A year ago the cultural center in the small south-eastern town of Otepaa decided to organize a sauna marathon. There was a lot of interest in the event and it was even voted as one of the best tourism attractions in the county. This year more than 600 sauna friends arrived to race between and enjoy 20 different saunas – from ancient smoke saunas to modern ones in local spa resorts.

Vegetarian Festival in Phuket: Cutting out the meat

By Damir Sagolj

In front of me stood what must have been the most beautiful “god’s” body in the whole of Phuket. Her gentle pink robe swayed above bare feet as she made her way in a trance through the crowd of devotees at the Chinese Jui Tui shrine. And her pretty face was pierced with a long spike, a piece of fruit stuck on its end.

This woman was a “mah song”, roughly translated from the Thai language as “entranced horse” or “one whose body is used by gods as a vehicle”. She was the centre of attention for a good reason. For the day, she represented a god whose powers would help purify members of the community and wash away any bad karma.

GALLERY: Extreme vegetarian festival

“The god has to hurt itself, for cleaning us from our bad deeds”, the brother of a mah song told a confused journalist, who was practically from another universe.

It’s a dirty job

By Jessica Rinaldi

Imagine a mountain, the type of thing that you might go skiing on in the winter. Now picture yourself running up and down said mountain for nine miles and just for kicks why don’t you throw in some really sadistic obstacles? Things like fire and mud and just to make it more fun why not throw in some live wires? Yeah, live wires. You know just string them over that mud pit there so that you’ll get zapped as you’re trying to get across to the other side. We’ll call it the electric eel. What’s that you say? You’d like a dumpster full of ice cubes to jump into as well? Done. Congratulations you’ve just entered the world of the Tough Mudder, an event so intense that in order to compete you must sign a waiver releasing the planners from liability should you happen to die somewhere along the course.

SLIDESHOW: ONE TOUGH MUDDER

Let me be clear, this event is a sports photographer’s paradise. The mud alone would be enough to combat every extra inning baseball game you’ve ever shot (what’s that you say, 17 innings and not a single good picture?) but then throw in the ice cubes, the fire, the electrified wires, and a bunch of contestants so focused on getting through the thing that they have no idea you’re even there and well… you get the point.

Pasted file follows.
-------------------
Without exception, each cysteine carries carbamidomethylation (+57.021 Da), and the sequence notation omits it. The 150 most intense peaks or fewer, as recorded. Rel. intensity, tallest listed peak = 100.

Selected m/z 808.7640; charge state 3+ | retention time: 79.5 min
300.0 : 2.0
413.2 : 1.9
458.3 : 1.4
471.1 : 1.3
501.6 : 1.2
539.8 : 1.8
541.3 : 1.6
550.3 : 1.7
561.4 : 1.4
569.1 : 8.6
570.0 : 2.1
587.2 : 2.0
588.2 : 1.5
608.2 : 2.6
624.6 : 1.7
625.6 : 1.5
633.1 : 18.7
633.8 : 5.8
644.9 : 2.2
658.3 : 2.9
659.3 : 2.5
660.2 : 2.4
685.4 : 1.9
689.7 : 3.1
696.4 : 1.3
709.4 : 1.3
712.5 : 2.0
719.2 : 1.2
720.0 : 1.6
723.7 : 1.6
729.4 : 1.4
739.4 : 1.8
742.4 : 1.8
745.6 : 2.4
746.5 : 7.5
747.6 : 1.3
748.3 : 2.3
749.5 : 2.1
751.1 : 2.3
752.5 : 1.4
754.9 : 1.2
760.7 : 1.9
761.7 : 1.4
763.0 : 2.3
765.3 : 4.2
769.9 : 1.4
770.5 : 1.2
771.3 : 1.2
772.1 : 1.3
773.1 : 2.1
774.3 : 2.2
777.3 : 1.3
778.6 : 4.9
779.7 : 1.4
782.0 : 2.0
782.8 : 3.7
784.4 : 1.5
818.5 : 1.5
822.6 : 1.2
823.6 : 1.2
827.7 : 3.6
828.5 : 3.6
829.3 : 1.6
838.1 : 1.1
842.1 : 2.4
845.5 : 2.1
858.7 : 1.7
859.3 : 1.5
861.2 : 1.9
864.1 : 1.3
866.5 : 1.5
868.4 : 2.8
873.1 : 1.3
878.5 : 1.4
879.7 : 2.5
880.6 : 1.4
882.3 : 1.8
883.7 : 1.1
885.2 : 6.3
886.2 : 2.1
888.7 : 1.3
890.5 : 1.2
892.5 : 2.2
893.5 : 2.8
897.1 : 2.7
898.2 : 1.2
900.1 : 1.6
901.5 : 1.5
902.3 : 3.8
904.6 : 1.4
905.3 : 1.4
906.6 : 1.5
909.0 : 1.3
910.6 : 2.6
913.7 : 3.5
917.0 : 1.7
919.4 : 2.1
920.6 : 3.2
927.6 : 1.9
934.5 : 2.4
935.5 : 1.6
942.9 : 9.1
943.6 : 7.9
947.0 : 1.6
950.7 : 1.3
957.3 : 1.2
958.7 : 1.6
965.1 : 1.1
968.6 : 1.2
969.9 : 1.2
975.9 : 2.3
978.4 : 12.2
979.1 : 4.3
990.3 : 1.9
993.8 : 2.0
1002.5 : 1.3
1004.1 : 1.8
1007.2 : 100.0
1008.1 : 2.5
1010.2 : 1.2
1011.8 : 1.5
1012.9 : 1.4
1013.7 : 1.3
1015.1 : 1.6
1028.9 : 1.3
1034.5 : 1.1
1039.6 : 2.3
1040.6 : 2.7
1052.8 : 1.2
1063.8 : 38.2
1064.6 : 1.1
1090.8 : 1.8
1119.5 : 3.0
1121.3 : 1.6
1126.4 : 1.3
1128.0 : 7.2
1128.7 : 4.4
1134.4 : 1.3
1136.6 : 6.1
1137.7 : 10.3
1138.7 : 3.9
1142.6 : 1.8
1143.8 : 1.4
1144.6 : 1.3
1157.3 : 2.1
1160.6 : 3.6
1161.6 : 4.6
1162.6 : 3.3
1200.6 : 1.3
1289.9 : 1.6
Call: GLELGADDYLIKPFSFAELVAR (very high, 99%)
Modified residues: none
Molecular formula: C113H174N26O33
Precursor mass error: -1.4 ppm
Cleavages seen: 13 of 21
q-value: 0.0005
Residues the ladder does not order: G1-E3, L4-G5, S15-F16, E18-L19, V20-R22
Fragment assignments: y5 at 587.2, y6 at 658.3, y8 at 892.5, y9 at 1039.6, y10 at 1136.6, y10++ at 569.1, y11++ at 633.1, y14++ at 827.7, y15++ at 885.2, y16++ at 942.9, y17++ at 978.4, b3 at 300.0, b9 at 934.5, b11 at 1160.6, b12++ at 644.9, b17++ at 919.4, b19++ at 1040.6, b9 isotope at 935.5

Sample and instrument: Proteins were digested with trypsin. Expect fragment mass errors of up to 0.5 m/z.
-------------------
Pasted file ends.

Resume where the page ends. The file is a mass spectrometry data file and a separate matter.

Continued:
You might assume that a photographer on her way to cover such an event would think to bring some sort of suitable covering for her equipment. I would love to tell you that I busted out the expensive rain covers for my cameras and wrapped them up lovingly, keeping a microfiber cleaning cloth in my pocket to quickly wipe away any debris that got on my lens. But that would be a lie. I carried three cameras with me and threw caution to the muddy, muddy wind.

A pitch-side soaking

By Yves Herman

Picture five photographers and one technician traveling together between the cities of Kharkiv and Donetsk in Ukraine, at an average of 38 degrees C (100 degrees Fahrenheit) with air humidity of more than 50%. Eastern Ukraine is definitely not a fresh or cool place to stay during this EURO 2012 soccer championships. Nevertheless, it is our job to be there and it is a pure pleasure to be sitting alongside the pitch and taking photos of Europe’s best soccer teams. On that journey a cooling rain would have been most appreciated.

Alessandro from Italy, Felix from Spain, Michael from Switzerland, Vasily from Belarus, our technician Rod from Washington DC and myself, based in Belgium, hit the road early on June 15 on our way to Donetsk. An eagerly anticipated match between Ukraine and France was to take place that day at the famous Donbass Arena in front of more than 40,000 fans.

After a more than five hour tough drive, we arrived at the venue at around 1500 and temperatures had crept up even further. We could feel how wet the atmosphere was, even if the sky was a deep blue and cloud free.

Extreme healthcare after freak accident

The accident happened in Shuangxi, Fujian province, when the steel bars accidentally broke
and popped out from a machine, piercing through the worker’s body at around 3pm on
June 11.

The worker was sent to a hospital in Hangzhou, where the picture was taken, as the operation
could not be done at a local hospital. The surgery started around nine hours after the
accident happened and was a success after more than five hours.

The photo was taken during the first phase of the operation, to shorten the steel bars, as the
firefighter advised on how to dissect them. The co-workers helped to hold the bars with pliers
and used a steel carving machine under supervision by the doctors.

A recipe for excitement

Bjorn Heregger of Sweden competes during the Xtreme men’s ski freeride contest on the Bec des Rosses mountain in Verbier March 22, 2009. REUTERS/Valentin Flauraud

Take a 3,223m (10,574 ft) high mountain in Switzerland, “Le Bec-des-Rosses”, blessed with a 500m long north face and inclines of up to 55 degrees, sprinkle with sharp rocks, cover with snow for a few months, blast occasionally with strong winds and then add in a jump-friendly 20m escarpment along with narrow passages for descent.

Now throw into the mix 28 of the best skiers and snowboarders in the world, each of them climbing said mountain to reach their start positions. Add a light garnish of helicopter flights for the accompanying mountain guides, TV crews and photographers and you then have the vital ingredients of the recipe for excitement that is the Freeride World Cup Final 2009, or ‘Xtreme’ – an event held at the Swiss Alps resort of Verbier since 1996.